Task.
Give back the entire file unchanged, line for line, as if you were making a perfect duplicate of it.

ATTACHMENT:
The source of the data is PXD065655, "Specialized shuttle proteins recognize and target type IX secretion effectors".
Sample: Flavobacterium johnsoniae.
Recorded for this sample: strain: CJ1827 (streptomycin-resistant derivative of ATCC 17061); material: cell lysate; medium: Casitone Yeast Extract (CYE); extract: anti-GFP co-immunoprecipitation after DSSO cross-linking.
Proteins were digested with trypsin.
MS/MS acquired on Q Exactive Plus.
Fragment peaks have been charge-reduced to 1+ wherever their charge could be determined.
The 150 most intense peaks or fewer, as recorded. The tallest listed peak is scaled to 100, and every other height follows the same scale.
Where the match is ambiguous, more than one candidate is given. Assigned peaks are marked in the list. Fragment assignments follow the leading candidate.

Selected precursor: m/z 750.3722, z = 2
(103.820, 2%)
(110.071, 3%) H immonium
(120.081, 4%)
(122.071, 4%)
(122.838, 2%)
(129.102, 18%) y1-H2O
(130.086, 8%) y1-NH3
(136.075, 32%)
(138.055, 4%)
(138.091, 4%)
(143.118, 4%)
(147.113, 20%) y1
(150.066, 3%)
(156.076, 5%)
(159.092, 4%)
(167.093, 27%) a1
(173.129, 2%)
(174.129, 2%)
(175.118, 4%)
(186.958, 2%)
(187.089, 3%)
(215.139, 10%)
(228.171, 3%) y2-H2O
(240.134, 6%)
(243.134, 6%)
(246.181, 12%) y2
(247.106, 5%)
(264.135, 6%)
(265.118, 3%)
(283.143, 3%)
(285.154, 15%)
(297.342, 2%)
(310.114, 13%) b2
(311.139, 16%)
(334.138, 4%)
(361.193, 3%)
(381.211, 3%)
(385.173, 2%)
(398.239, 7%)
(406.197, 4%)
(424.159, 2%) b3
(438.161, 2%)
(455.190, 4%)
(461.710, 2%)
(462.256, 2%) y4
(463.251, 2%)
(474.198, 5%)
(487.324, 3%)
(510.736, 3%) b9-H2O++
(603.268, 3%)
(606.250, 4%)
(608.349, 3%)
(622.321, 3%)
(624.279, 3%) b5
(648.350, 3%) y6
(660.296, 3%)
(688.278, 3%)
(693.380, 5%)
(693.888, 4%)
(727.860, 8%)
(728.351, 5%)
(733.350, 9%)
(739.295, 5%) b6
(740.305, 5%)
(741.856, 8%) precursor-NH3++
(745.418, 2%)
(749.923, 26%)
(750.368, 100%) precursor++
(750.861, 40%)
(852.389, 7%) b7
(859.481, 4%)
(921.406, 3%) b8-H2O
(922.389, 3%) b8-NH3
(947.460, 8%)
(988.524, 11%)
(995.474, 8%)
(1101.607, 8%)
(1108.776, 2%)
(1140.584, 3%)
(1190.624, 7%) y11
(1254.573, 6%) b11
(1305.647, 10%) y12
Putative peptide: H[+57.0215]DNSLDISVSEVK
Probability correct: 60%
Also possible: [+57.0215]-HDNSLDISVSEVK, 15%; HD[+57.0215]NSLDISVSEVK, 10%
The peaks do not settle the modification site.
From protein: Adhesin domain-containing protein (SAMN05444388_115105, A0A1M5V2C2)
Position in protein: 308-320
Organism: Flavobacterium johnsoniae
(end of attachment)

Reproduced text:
The source of the data is PXD065655, "Specialized shuttle proteins recognize and target type IX secretion effectors".
Sample: Flavobacterium johnsoniae.
Recorded for this sample: strain: CJ1827 (streptomycin-resistant derivative of ATCC 17061); material: cell lysate; medium: Casitone Yeast Extract (CYE); extract: anti-GFP co-immunoprecipitation after DSSO cross-linking.
Proteins were digested with trypsin.
MS/MS acquired on Q Exactive Plus.
Fragment peaks have been charge-reduced to 1+ wherever their charge could be determined.
The 150 most intense peaks or fewer, as recorded. The tallest listed peak is scaled to 100, and every other height follows the same scale.
Where the match is ambiguous, more than one candidate is given. Assigned peaks are marked in the list. Fragment assignments follow the leading candidate.

Selected precursor: m/z 750.3722, z = 2
(103.820, 2%)
(110.071, 3%) H immonium
(120.081, 4%)
(122.071, 4%)
(122.838, 2%)
(129.102, 18%) y1-H2O
(130.086, 8%) y1-NH3
(136.075, 32%)
(138.055, 4%)
(138.091, 4%)
(143.118, 4%)
(147.113, 20%) y1
(150.066, 3%)
(156.076, 5%)
(159.092, 4%)
(167.093, 27%) a1
(173.129, 2%)
(174.129, 2%)
(175.118, 4%)
(186.958, 2%)
(187.089, 3%)
(215.139, 10%)
(228.171, 3%) y2-H2O
(240.134, 6%)
(243.134, 6%)
(246.181, 12%) y2
(247.106, 5%)
(264.135, 6%)
(265.118, 3%)
(283.143, 3%)
(285.154, 15%)
(297.342, 2%)
(310.114, 13%) b2
(311.139, 16%)
(334.138, 4%)
(361.193, 3%)
(381.211, 3%)
(385.173, 2%)
(398.239, 7%)
(406.197, 4%)
(424.159, 2%) b3
(438.161, 2%)
(455.190, 4%)
(461.710, 2%)
(462.256, 2%) y4
(463.251, 2%)
(474.198, 5%)
(487.324, 3%)
(510.736, 3%) b9-H2O++
(603.268, 3%)
(606.250, 4%)
(608.349, 3%)
(622.321, 3%)
(624.279, 3%) b5
(648.350, 3%) y6
(660.296, 3%)
(688.278, 3%)
(693.380, 5%)
(693.888, 4%)
(727.860, 8%)
(728.351, 5%)
(733.350, 9%)
(739.295, 5%) b6
(740.305, 5%)
(741.856, 8%) precursor-NH3++
(745.418, 2%)
(749.923, 26%)
(750.368, 100%) precursor++
(750.861, 40%)
(852.389, 7%) b7
(859.481, 4%)
(921.406, 3%) b8-H2O
(922.389, 3%) b8-NH3
(947.460, 8%)
(988.524, 11%)
(995.474, 8%)
(1101.607, 8%)
(1108.776, 2%)
(1140.584, 3%)
(1190.624, 7%) y11
(1254.573, 6%) b11
(1305.647, 10%) y12
Putative peptide: H[+57.0215]DNSLDISVSEVK
Probability correct: 60%
Also possible: [+57.0215]-HDNSLDISVSEVK, 15%; HD[+57.0215]NSLDISVSEVK, 10%
The peaks do not settle the modification site.
From protein: Adhesin domain-containing protein (SAMN05444388_115105, A0A1M5V2C2)
Position in protein: 308-320
Organism: Flavobacterium johnsoniae